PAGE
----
The history and control of the pine beauty moth, Panolis flammea (D. & S.) (Lepidoptera: Noctuidae), in Scotland from 1976 to 2000
1 The pine beauty moth, Panolis flammea, has been a serious pest of lodgepole pine plantations in Scotland since 1976. It historically feeds on native Scots pine throughout Europe but population levels of P. flammea on this host have never been high enough to cause tree mortality in the U.K.
2 This paper reviews recent advances in the biology of the pest and documents control programmes from 1976 to 1999.
3 There has been practically uninterrupted population monitoring of P. flammea from 1977 to the present day in Scottish lodgepole pine plantations. Intervention with chemical spraying has often been necessary.
4 The population data suggest that populations of P. flammea may have had a cyclic pattern over the monitoring period, with outbreaks occurring at regular intervals of between 6 and 7 years.
5 The amplitude of population cycles was large during the 1970s and 1980s, but has dampened in recent years. Natural enemies are believed to contribute to this trend. Fungal disease, specifically, appears to have had a greater effect on pest populations in recent years than in the past and is suggested to have contributed significantly to the population dynamics observed since 1990.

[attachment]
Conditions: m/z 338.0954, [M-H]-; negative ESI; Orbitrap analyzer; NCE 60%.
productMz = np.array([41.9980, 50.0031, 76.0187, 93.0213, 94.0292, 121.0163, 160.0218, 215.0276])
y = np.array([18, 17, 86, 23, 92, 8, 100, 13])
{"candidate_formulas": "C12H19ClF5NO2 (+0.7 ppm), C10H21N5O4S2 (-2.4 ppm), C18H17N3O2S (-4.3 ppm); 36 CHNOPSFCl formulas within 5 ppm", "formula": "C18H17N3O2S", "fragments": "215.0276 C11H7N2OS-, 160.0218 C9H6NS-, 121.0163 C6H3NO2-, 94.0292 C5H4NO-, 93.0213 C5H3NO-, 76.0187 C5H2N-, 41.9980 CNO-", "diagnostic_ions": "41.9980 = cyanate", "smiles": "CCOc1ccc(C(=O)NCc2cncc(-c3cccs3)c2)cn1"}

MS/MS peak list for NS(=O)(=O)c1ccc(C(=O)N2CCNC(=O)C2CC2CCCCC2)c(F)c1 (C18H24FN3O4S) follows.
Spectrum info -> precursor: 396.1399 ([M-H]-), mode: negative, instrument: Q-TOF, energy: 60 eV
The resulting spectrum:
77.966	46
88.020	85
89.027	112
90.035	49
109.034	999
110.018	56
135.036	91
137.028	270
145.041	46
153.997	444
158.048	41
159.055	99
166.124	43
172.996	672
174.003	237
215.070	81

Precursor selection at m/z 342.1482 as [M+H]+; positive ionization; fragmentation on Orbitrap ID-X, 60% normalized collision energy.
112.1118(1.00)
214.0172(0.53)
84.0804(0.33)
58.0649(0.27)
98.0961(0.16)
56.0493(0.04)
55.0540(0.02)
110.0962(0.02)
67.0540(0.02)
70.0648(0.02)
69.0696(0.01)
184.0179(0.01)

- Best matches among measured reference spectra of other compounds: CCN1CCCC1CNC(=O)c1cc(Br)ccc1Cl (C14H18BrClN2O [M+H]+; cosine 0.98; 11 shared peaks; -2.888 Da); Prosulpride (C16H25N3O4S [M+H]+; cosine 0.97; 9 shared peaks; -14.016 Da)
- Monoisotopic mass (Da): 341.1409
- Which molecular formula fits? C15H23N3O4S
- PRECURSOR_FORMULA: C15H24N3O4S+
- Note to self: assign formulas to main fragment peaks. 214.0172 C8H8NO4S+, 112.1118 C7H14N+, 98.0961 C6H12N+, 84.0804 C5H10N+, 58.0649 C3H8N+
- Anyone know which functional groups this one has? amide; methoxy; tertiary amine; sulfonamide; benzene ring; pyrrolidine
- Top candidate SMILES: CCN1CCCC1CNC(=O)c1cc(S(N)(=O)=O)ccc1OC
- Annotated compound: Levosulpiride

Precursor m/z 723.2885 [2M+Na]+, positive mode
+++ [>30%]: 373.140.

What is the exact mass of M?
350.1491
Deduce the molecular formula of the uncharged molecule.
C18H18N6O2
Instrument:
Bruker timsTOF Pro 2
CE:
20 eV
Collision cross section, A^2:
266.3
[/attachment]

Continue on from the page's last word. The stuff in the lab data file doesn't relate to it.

Document Type: Review Article
Affiliations: 1: Centre for Ecology and Hydrology Edinburgh, Edinburgh, EH26 0QB, 2: Forest Insect Surveys, 125a High Street, Aberlour, AB38 9PB, 3: Forestry Commission Northern Research Station, Roslin, EH25 9SY, 4: Department of Biology, Imperial College, Silwood Park, Ascot, SL5 7PY and 5: Centre for Ecology and Hydrology Banchory, Hill of Brathens, Banchory, AB31 4BY, U.K.
Publication date: August 1, 2001